Thursday, October 25, 2012

Oakland: The Bay Area's Whipping Boy
Back in the 15th century, if you were a prince and you misbehaved, you were spared the punishment. The lucky lad who got to take your place was the whipping boy. When I read the San Francisco Chronicle, the region's only "reputable" paper, it is clear to me that Oakland is the whipping boy for the Bay Area.
Oakland has its problems. Crime is higher per capita than almost anywhere; the schools have been or still are under federal oversight, the feds are also coming after the police department. The mayor was elected in a bizarre voting system that allows people to vote for their first AND second choices. Occupy Oakland was the nation's second-largest protest site (after Wall Street) and was far more vile and violent. The Chronicle revels in bashing its little sister across the bay with columnist after columnist decrying the corruption, crime, and chaos of life in Oakland. Even I was a crime victim in my first couple of weeks here when my car was broken into.
But, I find that Oakland is one of the most beautiful, livable, and most affordable bay area destinations. Hipsters are flocking here for the sun, the cheaper rents, and the numerous art, music, food and drink venues. I am particularly taken with the Dimond District, named for Hugh Dimond, a gold rush migrant who bought the land around what is now Fruitvale Avenue. One can start at the Bay amid warehouses and docks, and literally travel through the social class hierarchy of Oakland. One encounters African American neighborhoods with BBQ joints, barbershops and Baptist churches, then the Latino neighborhoods with fresh produce stands, burrito shops and Catholic churches, and end up in the affluent hills.
When you get to Peet's Coffee on Fruitvale, you discover a wonderful quilt of diversity, the likes of which I have never experienced. People flock here because of easy freeway access, two major grocery stores, the library, and a lovely little park. The Dimond District represents the best of Oakland with its entrepreneurs, its down and out, its affluent Prius-drivers, and every race imaginable including many, many people of mixed races or mixed couples.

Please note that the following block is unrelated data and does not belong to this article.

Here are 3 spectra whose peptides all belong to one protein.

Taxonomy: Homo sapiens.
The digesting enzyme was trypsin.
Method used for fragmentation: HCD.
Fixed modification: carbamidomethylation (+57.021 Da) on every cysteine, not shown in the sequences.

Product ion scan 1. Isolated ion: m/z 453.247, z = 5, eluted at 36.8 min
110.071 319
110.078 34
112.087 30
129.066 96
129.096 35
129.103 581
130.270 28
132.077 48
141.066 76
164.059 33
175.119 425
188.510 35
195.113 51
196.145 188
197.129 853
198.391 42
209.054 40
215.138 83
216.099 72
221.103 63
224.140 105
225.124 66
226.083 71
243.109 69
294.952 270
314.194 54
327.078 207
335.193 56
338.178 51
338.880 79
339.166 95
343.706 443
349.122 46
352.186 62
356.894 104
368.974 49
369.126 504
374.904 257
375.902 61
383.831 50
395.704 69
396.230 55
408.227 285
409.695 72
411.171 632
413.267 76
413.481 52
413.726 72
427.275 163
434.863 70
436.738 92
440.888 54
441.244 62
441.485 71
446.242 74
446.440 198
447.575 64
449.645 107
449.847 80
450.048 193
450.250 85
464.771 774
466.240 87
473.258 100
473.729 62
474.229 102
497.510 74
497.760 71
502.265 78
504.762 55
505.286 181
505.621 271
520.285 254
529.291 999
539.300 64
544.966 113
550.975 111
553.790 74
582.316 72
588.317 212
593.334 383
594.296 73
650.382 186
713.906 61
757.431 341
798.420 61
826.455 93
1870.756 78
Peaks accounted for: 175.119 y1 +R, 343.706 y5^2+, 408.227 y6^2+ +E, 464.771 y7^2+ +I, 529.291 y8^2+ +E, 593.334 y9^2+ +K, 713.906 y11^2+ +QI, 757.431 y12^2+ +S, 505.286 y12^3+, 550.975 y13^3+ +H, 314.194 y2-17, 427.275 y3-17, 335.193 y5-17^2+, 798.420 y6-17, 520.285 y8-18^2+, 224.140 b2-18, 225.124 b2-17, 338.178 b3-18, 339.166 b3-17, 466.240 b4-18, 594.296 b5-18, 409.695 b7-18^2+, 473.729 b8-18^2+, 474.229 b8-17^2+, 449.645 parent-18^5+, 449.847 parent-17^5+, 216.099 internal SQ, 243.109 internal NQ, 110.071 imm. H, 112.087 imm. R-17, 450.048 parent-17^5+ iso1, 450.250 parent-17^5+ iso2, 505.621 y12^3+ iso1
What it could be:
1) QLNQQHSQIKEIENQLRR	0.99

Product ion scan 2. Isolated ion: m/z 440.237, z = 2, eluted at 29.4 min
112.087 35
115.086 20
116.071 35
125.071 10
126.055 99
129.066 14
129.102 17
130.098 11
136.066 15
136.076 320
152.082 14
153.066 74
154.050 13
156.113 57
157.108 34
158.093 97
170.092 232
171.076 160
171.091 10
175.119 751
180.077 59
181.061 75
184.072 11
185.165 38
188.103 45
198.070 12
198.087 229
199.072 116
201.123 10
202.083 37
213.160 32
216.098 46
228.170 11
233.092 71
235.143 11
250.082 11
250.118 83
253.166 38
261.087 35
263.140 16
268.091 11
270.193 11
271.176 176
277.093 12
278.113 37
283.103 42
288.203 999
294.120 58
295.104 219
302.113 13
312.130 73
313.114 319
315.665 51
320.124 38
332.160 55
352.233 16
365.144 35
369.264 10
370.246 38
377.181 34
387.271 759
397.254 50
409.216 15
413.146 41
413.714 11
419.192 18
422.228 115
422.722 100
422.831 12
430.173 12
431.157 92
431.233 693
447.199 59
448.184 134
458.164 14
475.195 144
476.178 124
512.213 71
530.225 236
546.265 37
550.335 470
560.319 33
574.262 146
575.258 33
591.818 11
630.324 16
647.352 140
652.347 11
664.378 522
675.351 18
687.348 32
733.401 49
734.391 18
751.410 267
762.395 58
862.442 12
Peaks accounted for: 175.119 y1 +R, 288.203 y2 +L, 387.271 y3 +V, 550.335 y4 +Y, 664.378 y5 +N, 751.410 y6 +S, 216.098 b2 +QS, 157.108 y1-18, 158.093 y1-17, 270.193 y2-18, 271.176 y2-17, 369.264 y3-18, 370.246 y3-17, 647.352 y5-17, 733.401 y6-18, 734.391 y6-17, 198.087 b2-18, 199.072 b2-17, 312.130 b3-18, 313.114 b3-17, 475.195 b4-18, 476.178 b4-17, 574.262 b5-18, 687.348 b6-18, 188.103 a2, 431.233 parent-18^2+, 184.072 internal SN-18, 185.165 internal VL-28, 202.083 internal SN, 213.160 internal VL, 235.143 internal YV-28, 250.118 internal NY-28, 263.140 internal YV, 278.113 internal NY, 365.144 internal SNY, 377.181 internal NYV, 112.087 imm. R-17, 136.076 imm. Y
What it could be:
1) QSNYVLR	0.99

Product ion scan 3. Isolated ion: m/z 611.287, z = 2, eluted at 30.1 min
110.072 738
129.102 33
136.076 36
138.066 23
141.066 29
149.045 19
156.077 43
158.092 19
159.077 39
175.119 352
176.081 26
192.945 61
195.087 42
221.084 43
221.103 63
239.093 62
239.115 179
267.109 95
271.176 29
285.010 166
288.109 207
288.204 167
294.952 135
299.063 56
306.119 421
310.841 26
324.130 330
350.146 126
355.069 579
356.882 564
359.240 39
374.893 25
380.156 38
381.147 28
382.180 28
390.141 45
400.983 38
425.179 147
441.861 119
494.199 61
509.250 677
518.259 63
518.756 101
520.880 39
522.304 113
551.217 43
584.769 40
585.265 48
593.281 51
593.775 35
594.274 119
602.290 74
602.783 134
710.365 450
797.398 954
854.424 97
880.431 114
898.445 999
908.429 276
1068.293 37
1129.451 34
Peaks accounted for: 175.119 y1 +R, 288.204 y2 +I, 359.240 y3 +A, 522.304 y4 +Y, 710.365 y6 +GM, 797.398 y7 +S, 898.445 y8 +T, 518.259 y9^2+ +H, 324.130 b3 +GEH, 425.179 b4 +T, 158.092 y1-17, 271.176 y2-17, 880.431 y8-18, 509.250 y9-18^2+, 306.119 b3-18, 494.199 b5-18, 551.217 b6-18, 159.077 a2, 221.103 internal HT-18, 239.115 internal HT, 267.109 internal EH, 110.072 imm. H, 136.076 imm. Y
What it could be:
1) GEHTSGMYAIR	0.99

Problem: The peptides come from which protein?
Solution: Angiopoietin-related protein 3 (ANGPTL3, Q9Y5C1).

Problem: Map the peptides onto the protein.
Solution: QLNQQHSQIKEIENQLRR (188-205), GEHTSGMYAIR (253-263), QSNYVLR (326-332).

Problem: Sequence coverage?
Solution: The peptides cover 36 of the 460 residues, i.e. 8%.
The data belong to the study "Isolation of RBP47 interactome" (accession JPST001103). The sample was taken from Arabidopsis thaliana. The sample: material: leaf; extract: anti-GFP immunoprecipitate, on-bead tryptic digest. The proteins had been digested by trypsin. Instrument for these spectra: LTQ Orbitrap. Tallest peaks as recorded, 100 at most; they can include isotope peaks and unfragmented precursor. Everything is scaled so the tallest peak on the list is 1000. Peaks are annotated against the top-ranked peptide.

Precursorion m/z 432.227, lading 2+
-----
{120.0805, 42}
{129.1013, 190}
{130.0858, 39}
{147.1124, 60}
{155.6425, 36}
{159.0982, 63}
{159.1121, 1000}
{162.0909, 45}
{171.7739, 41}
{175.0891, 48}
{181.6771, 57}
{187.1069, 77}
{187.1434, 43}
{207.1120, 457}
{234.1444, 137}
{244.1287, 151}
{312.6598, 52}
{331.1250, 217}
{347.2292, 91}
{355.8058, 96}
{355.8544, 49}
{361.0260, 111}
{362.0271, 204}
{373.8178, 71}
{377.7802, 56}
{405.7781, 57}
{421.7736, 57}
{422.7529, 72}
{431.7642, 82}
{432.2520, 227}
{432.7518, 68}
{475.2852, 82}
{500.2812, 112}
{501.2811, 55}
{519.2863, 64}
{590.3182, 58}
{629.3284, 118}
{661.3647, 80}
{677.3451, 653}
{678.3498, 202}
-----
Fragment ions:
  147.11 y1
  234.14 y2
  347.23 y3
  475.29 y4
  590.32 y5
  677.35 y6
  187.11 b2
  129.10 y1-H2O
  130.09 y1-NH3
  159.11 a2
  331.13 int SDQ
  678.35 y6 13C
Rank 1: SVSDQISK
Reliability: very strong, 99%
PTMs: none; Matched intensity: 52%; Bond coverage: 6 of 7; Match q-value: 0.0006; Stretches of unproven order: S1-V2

Oakland has a rough and tumble history. Oakland is a current microcosm of both America's best and worst sides. But, I wish it would stop being the Bay Area's whipping boy.

Friday, October 12, 2012

Dreaming of a More Equitable World

Sausal Creek Park, Glenview, Oakland 

I've started my new adventure in life. I've moved to Oakland ahead of my family and am working for a social-change-focused consulting firm. Already, in the short time I've lived here, I have moved to the Glenview neighborhood, visited friends not seen for over 20 years, started running again, and had my car broken into! The Oakland A's excited the city with a near-comeback in the baseball playoffs.

This is a very different world than San Diego. Working in Jack London Square, I've developed a new curiousity about the man and his region. His celebration of adventure, hard work, and the downtrodden feel familiar to me. I hope to read much of his writing in this new world I've entered.

Perhaps I'm most excited about the promise of living in Oakland. Here, people will easily talk politics and express a desire for social change. Here, people mix freely in patterns of all races, all classes, all creeds. Here, energy is focused on meaning and connection rather than surfaces and possessions.

It's not paradise. People seem less happy, less healthy, less fit, and less comfortable. But, there is a vibrancy of place. Contrary to Gertrude Stein, there is a There here that is palpable, that wafts on the breeze in the smell of coffee roasting and medicinal marijuana and tear gas and artisnal bread and beer. People care about food deserts here, and are starting farmer's markets to combat them. And, unlike Southern California, the hillsides are not completely denuded for development. In fact, a walk in the woods is rarely more than five minutes from everywhere in Oakland.

Tonight, I go to Jazzista, a long-time running jazz show in a garage. I'm thinking that I made the right choice.